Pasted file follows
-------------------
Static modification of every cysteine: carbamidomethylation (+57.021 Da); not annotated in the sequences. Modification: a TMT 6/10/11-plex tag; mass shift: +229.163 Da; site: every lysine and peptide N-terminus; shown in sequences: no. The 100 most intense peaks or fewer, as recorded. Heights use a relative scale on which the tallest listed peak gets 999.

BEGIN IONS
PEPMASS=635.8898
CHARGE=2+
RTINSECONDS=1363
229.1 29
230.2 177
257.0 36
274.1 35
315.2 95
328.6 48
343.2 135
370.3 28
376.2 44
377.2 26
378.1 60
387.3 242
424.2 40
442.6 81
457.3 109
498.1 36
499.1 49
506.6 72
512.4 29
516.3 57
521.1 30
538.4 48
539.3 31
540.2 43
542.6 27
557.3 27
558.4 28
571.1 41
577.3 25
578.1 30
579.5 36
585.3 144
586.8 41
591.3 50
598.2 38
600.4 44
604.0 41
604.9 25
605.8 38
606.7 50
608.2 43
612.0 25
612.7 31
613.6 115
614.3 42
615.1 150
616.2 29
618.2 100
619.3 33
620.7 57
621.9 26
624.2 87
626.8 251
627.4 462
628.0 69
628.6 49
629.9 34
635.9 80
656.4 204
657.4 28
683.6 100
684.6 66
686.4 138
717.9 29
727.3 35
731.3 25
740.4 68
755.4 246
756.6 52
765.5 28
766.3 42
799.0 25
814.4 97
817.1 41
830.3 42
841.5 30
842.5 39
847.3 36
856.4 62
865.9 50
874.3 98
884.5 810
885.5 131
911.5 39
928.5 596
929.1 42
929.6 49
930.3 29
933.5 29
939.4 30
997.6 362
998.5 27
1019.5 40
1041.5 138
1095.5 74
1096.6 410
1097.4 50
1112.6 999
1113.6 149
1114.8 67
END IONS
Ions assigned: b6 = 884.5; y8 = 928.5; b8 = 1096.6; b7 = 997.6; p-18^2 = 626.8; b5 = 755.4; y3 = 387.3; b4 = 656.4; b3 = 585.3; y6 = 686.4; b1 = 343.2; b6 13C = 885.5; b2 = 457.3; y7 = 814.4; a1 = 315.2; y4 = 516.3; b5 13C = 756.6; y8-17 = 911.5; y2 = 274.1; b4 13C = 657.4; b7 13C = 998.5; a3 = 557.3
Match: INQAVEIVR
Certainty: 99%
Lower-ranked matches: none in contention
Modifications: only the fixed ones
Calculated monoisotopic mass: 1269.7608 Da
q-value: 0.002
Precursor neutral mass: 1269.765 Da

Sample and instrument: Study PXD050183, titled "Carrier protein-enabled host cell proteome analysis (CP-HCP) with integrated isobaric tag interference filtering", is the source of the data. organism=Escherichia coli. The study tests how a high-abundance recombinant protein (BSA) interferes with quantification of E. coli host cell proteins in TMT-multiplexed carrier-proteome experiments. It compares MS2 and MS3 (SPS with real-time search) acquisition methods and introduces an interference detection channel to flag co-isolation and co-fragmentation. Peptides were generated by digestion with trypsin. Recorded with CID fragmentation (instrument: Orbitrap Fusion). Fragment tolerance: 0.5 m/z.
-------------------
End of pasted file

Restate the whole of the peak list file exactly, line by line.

Static modification of every cysteine: carbamidomethylation (+57.021 Da); not annotated in the sequences. Modification: a TMT 6/10/11-plex tag; mass shift: +229.163 Da; site: every lysine and peptide N-terminus; shown in sequences: no. The 100 most intense peaks or fewer, as recorded. Heights use a relative scale on which the tallest listed peak gets 999.

BEGIN IONS
PEPMASS=635.8898
CHARGE=2+
RTINSECONDS=1363
229.1 29
230.2 177
257.0 36
274.1 35
315.2 95
328.6 48
343.2 135
370.3 28
376.2 44
377.2 26
378.1 60
387.3 242
424.2 40
442.6 81
457.3 109
498.1 36
499.1 49
506.6 72
512.4 29
516.3 57
521.1 30
538.4 48
539.3 31
540.2 43
542.6 27
557.3 27
558.4 28
571.1 41
577.3 25
578.1 30
579.5 36
585.3 144
586.8 41
591.3 50
598.2 38
600.4 44
604.0 41
604.9 25
605.8 38
606.7 50
608.2 43
612.0 25
612.7 31
613.6 115
614.3 42
615.1 150
616.2 29
618.2 100
619.3 33
620.7 57
621.9 26
624.2 87
626.8 251
627.4 462
628.0 69
628.6 49
629.9 34
635.9 80
656.4 204
657.4 28
683.6 100
684.6 66
686.4 138
717.9 29
727.3 35
731.3 25
740.4 68
755.4 246
756.6 52
765.5 28
766.3 42
799.0 25
814.4 97
817.1 41
830.3 42
841.5 30
842.5 39
847.3 36
856.4 62
865.9 50
874.3 98
884.5 810
885.5 131
911.5 39
928.5 596
929.1 42
929.6 49
930.3 29
933.5 29
939.4 30
997.6 362
998.5 27
1019.5 40
1041.5 138
1095.5 74
1096.6 410
1097.4 50
1112.6 999
1113.6 149
1114.8 67
END IONS
Ions assigned: b6 = 884.5; y8 = 928.5; b8 = 1096.6; b7 = 997.6; p-18^2 = 626.8; b5 = 755.4; y3 = 387.3; b4 = 656.4; b3 = 585.3; y6 = 686.4; b1 = 343.2; b6 13C = 885.5; b2 = 457.3; y7 = 814.4; a1 = 315.2; y4 = 516.3; b5 13C = 756.6; y8-17 = 911.5; y2 = 274.1; b4 13C = 657.4; b7 13C = 998.5; a3 = 557.3
Match: INQAVEIVR
Certainty: 99%
Lower-ranked matches: none in contention
Modifications: only the fixed ones
Calculated monoisotopic mass: 1269.7608 Da
q-value: 0.002
Precursor neutral mass: 1269.765 Da

Sample and instrument: Study PXD050183, titled "Carrier protein-enabled host cell proteome analysis (CP-HCP) with integrated isobaric tag interference filtering", is the source of the data. organism=Escherichia coli. The study tests how a high-abundance recombinant protein (BSA) interferes with quantification of E. coli host cell proteins in TMT-multiplexed carrier-proteome experiments. It compares MS2 and MS3 (SPS with real-time search) acquisition methods and introduces an interference detection channel to flag co-isolation and co-fragmentation. Peptides were generated by digestion with trypsin. Recorded with CID fragmentation (instrument: Orbitrap Fusion). Fragment tolerance: 0.5 m/z.